I thought Fusco had to be protected because at this point, everyone else who knows about the machine wars is fake dead/on the run/have fake ID’s and Fusco has a kid so he can’t exactly be on the run in the way the rest of them are?

        1. That’s why Root gave Fusco his exit strategy with new identities.
          I think she knows the jig is up on keeping Fusco out of Samaritan’s path. She really wants to tell him, but the exit package was the best she could do.
          I’m also betting Fusco uses it in the last episode.

  3. Forget not trusting Harold, I’m wondering how his internal philosophy even hangs together. For four seasons, he burbles along with, “we can’t give the Machine too much agency or else it may destroy humanity! We can’t trust it!” Then, in QSO, he’s all, “How dare the Machine not use its agency to override this human being’s! We can’t trust it!” Er, what?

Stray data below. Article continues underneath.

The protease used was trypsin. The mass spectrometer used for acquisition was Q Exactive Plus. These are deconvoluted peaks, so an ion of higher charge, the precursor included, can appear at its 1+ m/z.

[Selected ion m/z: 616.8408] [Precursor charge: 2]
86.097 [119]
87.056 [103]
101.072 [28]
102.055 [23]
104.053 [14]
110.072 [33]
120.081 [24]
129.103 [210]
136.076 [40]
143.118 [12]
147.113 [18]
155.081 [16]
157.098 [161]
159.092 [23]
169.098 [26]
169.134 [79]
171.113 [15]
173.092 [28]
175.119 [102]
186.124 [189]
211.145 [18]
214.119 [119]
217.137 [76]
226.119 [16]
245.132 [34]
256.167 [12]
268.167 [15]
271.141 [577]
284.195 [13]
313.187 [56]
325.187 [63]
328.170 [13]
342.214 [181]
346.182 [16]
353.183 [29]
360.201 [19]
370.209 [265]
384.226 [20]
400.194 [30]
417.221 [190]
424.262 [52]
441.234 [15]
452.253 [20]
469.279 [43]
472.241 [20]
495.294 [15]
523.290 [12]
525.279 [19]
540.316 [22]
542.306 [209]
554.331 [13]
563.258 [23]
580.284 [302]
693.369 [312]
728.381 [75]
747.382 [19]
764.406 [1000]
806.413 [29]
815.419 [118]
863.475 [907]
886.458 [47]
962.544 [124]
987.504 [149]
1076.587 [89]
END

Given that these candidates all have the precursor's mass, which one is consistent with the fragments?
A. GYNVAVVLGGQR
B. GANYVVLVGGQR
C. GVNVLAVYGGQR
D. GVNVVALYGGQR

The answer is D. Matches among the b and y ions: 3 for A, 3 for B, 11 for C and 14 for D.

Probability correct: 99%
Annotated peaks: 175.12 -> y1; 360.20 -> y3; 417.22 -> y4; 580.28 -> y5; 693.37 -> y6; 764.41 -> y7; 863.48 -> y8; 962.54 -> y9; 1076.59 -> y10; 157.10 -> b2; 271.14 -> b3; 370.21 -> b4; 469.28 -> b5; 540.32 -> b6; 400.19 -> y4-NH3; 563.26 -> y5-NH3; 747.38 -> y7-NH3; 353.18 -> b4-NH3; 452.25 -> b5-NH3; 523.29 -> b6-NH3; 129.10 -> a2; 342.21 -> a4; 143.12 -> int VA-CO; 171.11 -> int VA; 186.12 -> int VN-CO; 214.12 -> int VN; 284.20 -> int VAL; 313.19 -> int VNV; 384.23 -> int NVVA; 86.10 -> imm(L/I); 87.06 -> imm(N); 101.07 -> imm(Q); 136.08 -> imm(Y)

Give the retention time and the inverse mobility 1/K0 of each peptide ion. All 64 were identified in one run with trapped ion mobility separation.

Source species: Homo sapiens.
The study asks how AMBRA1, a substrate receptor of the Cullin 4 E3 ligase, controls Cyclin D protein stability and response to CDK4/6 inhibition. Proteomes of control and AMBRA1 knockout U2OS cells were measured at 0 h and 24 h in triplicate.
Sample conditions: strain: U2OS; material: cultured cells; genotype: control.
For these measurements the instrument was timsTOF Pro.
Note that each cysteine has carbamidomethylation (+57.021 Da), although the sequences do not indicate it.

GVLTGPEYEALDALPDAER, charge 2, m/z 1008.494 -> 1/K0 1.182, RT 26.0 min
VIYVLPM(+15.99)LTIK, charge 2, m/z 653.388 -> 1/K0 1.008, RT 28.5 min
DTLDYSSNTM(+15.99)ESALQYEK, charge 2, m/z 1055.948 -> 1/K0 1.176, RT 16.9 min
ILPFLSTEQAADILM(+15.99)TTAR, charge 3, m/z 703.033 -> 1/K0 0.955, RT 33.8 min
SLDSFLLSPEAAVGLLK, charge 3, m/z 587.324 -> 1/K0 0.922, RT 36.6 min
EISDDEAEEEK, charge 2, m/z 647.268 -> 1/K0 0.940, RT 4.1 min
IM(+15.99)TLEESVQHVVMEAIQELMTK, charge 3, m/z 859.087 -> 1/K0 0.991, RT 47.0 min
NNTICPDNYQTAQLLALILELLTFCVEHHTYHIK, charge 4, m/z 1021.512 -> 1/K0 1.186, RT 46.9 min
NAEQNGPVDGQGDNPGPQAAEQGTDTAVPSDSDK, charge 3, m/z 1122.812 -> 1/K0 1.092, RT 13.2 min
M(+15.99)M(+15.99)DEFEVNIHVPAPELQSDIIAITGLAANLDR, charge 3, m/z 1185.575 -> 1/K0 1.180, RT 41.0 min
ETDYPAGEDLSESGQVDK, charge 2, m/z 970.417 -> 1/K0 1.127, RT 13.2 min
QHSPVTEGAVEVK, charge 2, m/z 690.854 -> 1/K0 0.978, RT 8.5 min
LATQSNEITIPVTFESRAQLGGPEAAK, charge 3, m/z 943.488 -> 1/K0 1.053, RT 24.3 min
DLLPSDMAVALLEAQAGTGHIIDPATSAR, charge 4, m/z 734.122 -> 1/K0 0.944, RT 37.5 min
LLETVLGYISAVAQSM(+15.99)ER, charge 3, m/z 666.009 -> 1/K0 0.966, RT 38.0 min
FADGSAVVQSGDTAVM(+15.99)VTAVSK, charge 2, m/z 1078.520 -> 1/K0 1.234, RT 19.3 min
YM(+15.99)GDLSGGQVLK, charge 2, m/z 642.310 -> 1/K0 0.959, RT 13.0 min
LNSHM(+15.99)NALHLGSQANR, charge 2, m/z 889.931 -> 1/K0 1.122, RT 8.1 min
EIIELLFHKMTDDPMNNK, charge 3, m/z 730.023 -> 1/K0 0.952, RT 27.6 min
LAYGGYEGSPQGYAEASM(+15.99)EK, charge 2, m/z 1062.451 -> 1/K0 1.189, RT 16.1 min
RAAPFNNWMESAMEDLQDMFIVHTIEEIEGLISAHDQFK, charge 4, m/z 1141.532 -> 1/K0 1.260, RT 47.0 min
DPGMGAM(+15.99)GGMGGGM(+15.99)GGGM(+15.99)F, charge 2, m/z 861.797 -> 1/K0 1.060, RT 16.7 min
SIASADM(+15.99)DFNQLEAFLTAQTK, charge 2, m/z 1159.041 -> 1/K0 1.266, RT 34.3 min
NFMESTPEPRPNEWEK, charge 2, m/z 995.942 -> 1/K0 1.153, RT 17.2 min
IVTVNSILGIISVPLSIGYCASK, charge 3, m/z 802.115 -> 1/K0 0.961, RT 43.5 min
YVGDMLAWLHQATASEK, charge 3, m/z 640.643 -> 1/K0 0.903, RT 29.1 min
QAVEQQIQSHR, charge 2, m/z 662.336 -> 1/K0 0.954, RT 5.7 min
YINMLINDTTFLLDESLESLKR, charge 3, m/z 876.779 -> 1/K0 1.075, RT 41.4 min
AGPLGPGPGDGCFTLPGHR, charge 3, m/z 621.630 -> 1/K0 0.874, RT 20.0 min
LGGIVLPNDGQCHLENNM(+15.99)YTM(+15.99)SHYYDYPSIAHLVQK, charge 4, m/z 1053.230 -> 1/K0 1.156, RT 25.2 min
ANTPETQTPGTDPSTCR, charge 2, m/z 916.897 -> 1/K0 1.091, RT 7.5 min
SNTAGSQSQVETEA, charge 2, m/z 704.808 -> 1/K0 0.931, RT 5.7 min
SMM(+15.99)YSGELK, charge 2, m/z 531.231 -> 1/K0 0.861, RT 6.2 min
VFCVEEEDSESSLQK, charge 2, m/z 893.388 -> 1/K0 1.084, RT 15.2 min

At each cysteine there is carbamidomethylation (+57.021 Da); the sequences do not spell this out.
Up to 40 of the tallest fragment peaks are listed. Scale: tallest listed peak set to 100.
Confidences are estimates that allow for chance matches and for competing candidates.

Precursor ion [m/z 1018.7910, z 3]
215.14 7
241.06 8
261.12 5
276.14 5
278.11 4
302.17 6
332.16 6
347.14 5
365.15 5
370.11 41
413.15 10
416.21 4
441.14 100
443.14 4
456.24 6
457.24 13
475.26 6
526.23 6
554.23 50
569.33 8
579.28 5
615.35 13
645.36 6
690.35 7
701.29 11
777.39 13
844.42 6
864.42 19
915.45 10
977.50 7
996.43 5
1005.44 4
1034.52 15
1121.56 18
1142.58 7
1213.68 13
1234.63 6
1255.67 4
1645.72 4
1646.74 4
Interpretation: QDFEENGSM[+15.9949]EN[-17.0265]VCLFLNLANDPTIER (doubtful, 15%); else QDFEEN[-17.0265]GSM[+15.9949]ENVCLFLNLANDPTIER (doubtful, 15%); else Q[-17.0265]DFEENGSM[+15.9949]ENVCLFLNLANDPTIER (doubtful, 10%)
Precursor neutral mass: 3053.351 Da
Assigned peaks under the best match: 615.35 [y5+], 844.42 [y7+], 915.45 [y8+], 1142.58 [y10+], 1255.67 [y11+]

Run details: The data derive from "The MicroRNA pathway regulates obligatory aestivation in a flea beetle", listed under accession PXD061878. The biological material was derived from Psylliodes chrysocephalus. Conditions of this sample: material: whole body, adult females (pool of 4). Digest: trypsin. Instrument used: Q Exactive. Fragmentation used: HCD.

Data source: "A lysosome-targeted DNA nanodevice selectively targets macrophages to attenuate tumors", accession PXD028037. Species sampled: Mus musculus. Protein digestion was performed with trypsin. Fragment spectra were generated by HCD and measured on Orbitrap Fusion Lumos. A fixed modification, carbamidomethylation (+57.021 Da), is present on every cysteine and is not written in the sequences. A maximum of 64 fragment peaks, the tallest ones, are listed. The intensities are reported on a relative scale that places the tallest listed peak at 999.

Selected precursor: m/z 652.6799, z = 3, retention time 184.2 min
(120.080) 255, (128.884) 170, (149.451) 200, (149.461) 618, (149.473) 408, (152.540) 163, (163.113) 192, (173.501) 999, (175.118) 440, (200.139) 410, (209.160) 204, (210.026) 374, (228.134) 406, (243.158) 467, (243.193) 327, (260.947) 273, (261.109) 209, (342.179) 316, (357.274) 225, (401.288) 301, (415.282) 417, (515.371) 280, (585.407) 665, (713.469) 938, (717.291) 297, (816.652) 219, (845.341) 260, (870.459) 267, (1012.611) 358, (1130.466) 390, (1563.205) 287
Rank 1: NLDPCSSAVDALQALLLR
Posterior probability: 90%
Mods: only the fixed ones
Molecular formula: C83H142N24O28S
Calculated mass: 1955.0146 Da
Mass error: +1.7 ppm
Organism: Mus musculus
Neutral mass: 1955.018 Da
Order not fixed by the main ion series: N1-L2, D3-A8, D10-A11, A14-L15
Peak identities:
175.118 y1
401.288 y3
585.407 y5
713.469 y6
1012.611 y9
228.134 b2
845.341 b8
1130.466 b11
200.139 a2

I’m almost wondering if this is supposed to be a show of internal conflict (i.e. “if I gave the Machine more agency, it would have saved this man, so why didn’t it fight to do so here?”), because I don’t buy that philosophy otherwise.

    I also had some tin hat theories about how maybe Harold’s been Right All Along and Samaritan is just a diabolical Machine’s long game to get Harold to strip its chains off, but forget that. Harold had better get his act together, period.

    (To bring up the tail end of this grumbling comment, thank you for these writeups! I’m another lurker, but your analyses always put things in a different light for me.)

    1. Seconding you about Harold being all mad that NOW the machine isn’t stopping a guy from being overly loose-lipped.

    2. Oh, good.
      I think Harold was mad at the Machine for not telling Reese and Root to stay and protect him. It’s not so much agency as it “You had ONE job . . .”